While many of these errors can be avoided with precautionary measures, not to mention the right use of technology, there is a dire need for healthcare processes to be fixed from within. This need, to create a safer environment in hospitals, happens to be the undertaking of Verge Health—a healthcare solution provider based in South Carolina. With its unique approach to patient safety, the organization is empowering hundreds of sites throughout Cleveland Clinic’s health system. Its software solution is not only being utilized by almost 1000 Cleveland Clinic employees, but also scores of hospital staff in hospitals and health systems across the nation.
Verge Health is incorporating techniques that originate from outside the healthcare sector, to create a perpetual state of readiness for hospital patients. Some of these methods include continuous and random safety audits, perennial product improvement, and a set of mobile tools that are both technologically advanced and user-friendly. “In the past, hospitals tried compliance techniques, but they didn’t yield favorable results. By using our software solutions, Cleveland Clinic is gathering 10,000 audit points a month, across 500 facilities. This helps them fix hundreds of errors before any of them becomes a patient threat,” says Mark Crockett, CEO, Verge Health.
The healthcare sector, a lot like the airline industry, is complex by nature. Since physicians aren’t necessarily employed by hospitals, the level of internal communication needed to generate better data is often not there. According to Crockett, since most mishaps in the healthcare sector go unreported, the hospitals aren’t equipped to conduct apt investigations.
This is where Verge Health steps in. By availing its level of system knowledge and compliance, clients are gaining access to newfound data.
By using our software solutions, Cleveland Clinic is gathering 10,000 audit points a month, across 500 facilities. This helps them fix hundreds of errors before any of them becomes a patient threat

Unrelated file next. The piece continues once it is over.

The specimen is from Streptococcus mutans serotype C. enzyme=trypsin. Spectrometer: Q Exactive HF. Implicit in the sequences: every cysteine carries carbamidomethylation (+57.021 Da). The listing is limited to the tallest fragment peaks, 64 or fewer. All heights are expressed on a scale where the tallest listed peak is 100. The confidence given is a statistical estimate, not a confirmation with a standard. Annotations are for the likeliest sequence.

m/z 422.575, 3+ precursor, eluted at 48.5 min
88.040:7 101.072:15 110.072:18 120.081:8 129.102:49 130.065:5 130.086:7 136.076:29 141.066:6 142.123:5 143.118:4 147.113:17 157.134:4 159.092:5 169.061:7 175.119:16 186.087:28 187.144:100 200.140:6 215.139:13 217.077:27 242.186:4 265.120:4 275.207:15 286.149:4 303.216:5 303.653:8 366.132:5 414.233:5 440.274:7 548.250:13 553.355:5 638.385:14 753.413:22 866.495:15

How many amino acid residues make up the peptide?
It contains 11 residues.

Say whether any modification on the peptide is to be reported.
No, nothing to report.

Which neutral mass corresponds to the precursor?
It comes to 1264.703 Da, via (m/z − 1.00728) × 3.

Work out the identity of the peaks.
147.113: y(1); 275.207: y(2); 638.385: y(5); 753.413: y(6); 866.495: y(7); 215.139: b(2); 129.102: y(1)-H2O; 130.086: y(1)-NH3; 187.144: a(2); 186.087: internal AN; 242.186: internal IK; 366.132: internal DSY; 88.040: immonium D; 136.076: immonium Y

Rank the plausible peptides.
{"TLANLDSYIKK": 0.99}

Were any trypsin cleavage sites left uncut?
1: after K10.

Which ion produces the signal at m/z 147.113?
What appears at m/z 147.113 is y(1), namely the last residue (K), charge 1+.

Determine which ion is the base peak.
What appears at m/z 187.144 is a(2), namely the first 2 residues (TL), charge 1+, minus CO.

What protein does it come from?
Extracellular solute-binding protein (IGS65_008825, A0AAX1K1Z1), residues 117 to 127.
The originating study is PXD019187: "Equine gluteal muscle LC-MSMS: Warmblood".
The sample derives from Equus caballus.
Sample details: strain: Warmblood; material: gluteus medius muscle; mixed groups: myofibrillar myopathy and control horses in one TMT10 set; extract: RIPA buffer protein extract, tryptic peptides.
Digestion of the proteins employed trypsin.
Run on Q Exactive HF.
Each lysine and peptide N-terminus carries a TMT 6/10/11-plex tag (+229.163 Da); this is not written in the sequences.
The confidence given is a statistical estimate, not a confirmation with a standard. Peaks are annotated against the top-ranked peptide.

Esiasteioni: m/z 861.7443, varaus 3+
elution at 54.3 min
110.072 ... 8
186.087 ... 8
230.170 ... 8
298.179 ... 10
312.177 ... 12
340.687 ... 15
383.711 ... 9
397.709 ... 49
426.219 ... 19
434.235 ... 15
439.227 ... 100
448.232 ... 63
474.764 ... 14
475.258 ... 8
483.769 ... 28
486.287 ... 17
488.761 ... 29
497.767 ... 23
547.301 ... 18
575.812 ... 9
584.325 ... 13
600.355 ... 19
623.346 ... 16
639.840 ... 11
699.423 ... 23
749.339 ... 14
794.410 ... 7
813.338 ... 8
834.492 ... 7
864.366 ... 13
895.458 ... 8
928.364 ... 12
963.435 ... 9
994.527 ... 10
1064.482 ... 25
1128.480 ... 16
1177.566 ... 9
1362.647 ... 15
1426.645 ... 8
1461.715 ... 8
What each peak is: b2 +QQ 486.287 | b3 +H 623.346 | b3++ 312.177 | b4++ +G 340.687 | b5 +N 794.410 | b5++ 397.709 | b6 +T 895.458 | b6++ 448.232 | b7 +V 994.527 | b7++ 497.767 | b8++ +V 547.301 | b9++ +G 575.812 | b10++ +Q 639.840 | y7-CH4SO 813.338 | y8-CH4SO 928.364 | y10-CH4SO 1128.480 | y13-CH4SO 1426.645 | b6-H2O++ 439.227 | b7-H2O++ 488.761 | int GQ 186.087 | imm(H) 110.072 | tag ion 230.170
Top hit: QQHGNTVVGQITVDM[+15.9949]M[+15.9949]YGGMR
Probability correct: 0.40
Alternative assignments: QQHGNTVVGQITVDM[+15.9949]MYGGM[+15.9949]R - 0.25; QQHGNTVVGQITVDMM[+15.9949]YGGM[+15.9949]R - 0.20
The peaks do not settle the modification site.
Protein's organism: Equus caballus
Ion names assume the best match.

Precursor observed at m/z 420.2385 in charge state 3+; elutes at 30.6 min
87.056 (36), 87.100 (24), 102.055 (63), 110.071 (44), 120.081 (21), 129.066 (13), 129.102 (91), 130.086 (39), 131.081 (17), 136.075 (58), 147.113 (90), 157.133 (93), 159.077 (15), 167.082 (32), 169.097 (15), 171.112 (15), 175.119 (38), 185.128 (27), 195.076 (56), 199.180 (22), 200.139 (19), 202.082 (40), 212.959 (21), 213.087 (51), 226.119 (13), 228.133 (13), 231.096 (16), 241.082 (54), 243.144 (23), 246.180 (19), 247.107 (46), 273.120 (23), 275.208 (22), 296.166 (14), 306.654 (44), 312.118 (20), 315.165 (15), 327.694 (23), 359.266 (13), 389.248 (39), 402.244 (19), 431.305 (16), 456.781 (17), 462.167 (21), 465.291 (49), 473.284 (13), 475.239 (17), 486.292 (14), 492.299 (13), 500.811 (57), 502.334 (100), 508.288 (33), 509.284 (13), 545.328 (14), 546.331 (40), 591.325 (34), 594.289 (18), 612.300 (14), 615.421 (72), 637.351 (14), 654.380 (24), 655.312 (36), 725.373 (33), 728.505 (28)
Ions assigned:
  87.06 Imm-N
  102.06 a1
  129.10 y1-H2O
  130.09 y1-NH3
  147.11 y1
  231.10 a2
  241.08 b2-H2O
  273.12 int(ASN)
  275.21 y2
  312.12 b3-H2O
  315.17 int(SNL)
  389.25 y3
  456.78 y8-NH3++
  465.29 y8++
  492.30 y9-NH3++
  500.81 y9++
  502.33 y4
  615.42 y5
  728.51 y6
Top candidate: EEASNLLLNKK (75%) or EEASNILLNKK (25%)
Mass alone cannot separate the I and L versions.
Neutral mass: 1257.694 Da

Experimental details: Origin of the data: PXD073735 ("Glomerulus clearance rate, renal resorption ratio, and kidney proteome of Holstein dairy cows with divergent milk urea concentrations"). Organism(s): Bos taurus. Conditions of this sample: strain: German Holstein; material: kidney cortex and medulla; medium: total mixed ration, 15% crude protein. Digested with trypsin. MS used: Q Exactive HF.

“When an investigation happens, clients can identify the problem to be at a system level, and not at a provider level. This gives them an opportunity to fix the problems and ensure it never happens again. Outside of healthcare, feedback loops like these are common. But inside healthcare, they don’t have enough data,” explains Crockett.
To cap it off, the tool’s algorithms generate reports, which encompass dos and don’ts that hospitals can follow, to avoid future incidents. Earlier this year, Verge Health launched a brand new AI-based patient safety surveillance tool, which has received noteworthy reviews from its client base. In the event of a severe hospital slip-up, the tool effectively scans all available EMRs and other data systems, to capture the event and ensure investigation, follow-up, and cascading lessons learned throughout the organization.
The human element in the healthcare industry can’t be understated. Since everyone is technically a patient, the organizations trying to profit from the industry, and the personnel involved in improving the healthcare process, stand to benefit, too. “There are two sets of consumers in this sector: 1) the health system, and 2) the patients. Eventually, we are all patients. By helping our hospitals get better processes and systems, we are just setting the stage for ourselves to get a better quality of care. That’s why this is personal to us, and not just business,” says Crockett.